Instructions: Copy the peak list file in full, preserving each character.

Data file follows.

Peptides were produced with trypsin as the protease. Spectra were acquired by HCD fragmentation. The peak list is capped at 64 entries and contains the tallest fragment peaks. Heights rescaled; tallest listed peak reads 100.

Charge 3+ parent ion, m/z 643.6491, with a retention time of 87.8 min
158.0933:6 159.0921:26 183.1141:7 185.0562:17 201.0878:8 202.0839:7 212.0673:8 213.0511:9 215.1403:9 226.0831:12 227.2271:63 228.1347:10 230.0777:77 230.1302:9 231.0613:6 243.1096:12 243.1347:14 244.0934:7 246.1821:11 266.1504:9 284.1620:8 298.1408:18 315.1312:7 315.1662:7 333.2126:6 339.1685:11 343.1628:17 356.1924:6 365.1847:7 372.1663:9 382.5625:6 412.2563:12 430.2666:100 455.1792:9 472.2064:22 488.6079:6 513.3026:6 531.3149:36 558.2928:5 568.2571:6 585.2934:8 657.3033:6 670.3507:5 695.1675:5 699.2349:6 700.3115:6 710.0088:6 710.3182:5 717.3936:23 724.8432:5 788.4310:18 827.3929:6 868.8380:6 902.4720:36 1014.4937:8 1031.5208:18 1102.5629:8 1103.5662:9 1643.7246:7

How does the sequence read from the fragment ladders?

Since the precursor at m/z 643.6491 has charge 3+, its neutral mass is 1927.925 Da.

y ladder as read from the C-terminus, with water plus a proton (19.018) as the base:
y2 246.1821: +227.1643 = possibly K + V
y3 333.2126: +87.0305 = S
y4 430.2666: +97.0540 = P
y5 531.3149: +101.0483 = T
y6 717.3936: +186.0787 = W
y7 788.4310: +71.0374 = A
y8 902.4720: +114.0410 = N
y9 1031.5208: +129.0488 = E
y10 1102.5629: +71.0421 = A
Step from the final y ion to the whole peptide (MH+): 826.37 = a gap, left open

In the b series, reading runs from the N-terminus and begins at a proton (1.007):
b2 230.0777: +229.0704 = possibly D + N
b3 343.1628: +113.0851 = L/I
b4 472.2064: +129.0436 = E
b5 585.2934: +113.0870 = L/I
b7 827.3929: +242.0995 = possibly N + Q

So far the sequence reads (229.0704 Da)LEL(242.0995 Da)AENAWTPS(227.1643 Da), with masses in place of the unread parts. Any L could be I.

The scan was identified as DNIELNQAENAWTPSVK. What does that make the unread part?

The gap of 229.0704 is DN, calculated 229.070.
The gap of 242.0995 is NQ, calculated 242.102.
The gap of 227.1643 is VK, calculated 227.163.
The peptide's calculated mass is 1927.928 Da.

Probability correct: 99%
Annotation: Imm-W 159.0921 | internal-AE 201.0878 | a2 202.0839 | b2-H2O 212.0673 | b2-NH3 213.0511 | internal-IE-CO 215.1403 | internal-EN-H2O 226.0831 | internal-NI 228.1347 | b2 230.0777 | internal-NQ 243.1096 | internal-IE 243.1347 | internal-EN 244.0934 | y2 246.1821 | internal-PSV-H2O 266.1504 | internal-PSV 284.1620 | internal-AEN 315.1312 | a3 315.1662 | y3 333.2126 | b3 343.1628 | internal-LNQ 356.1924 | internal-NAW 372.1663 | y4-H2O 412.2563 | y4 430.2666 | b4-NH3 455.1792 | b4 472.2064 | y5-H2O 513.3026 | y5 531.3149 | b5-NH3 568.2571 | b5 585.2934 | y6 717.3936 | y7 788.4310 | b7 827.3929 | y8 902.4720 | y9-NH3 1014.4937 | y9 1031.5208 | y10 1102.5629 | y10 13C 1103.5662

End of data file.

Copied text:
Peptides were produced with trypsin as the protease. Spectra were acquired by HCD fragmentation. The peak list is capped at 64 entries and contains the tallest fragment peaks. Heights rescaled; tallest listed peak reads 100.

Charge 3+ parent ion, m/z 643.6491, with a retention time of 87.8 min
158.0933:6 159.0921:26 183.1141:7 185.0562:17 201.0878:8 202.0839:7 212.0673:8 213.0511:9 215.1403:9 226.0831:12 227.2271:63 228.1347:10 230.0777:77 230.1302:9 231.0613:6 243.1096:12 243.1347:14 244.0934:7 246.1821:11 266.1504:9 284.1620:8 298.1408:18 315.1312:7 315.1662:7 333.2126:6 339.1685:11 343.1628:17 356.1924:6 365.1847:7 372.1663:9 382.5625:6 412.2563:12 430.2666:100 455.1792:9 472.2064:22 488.6079:6 513.3026:6 531.3149:36 558.2928:5 568.2571:6 585.2934:8 657.3033:6 670.3507:5 695.1675:5 699.2349:6 700.3115:6 710.0088:6 710.3182:5 717.3936:23 724.8432:5 788.4310:18 827.3929:6 868.8380:6 902.4720:36 1014.4937:8 1031.5208:18 1102.5629:8 1103.5662:9 1643.7246:7

How does the sequence read from the fragment ladders?

Since the precursor at m/z 643.6491 has charge 3+, its neutral mass is 1927.925 Da.

y ladder as read from the C-terminus, with water plus a proton (19.018) as the base:
y2 246.1821: +227.1643 = possibly K + V
y3 333.2126: +87.0305 = S
y4 430.2666: +97.0540 = P
y5 531.3149: +101.0483 = T
y6 717.3936: +186.0787 = W
y7 788.4310: +71.0374 = A
y8 902.4720: +114.0410 = N
y9 1031.5208: +129.0488 = E
y10 1102.5629: +71.0421 = A
Step from the final y ion to the whole peptide (MH+): 826.37 = a gap, left open

In the b series, reading runs from the N-terminus and begins at a proton (1.007):
b2 230.0777: +229.0704 = possibly D + N
b3 343.1628: +113.0851 = L/I
b4 472.2064: +129.0436 = E
b5 585.2934: +113.0870 = L/I
b7 827.3929: +242.0995 = possibly N + Q

So far the sequence reads (229.0704 Da)LEL(242.0995 Da)AENAWTPS(227.1643 Da), with masses in place of the unread parts. Any L could be I.

The scan was identified as DNIELNQAENAWTPSVK. What does that make the unread part?

The gap of 229.0704 is DN, calculated 229.070.
The gap of 242.0995 is NQ, calculated 242.102.
The gap of 227.1643 is VK, calculated 227.163.
The peptide's calculated mass is 1927.928 Da.

Probability correct: 99%
Annotation: Imm-W 159.0921 | internal-AE 201.0878 | a2 202.0839 | b2-H2O 212.0673 | b2-NH3 213.0511 | internal-IE-CO 215.1403 | internal-EN-H2O 226.0831 | internal-NI 228.1347 | b2 230.0777 | internal-NQ 243.1096 | internal-IE 243.1347 | internal-EN 244.0934 | y2 246.1821 | internal-PSV-H2O 266.1504 | internal-PSV 284.1620 | internal-AEN 315.1312 | a3 315.1662 | y3 333.2126 | b3 343.1628 | internal-LNQ 356.1924 | internal-NAW 372.1663 | y4-H2O 412.2563 | y4 430.2666 | b4-NH3 455.1792 | b4 472.2064 | y5-H2O 513.3026 | y5 531.3149 | b5-NH3 568.2571 | b5 585.2934 | y6 717.3936 | y7 788.4310 | b7 827.3929 | y8 902.4720 | y9-NH3 1014.4937 | y9 1031.5208 | y10 1102.5629 | y10 13C 1103.5662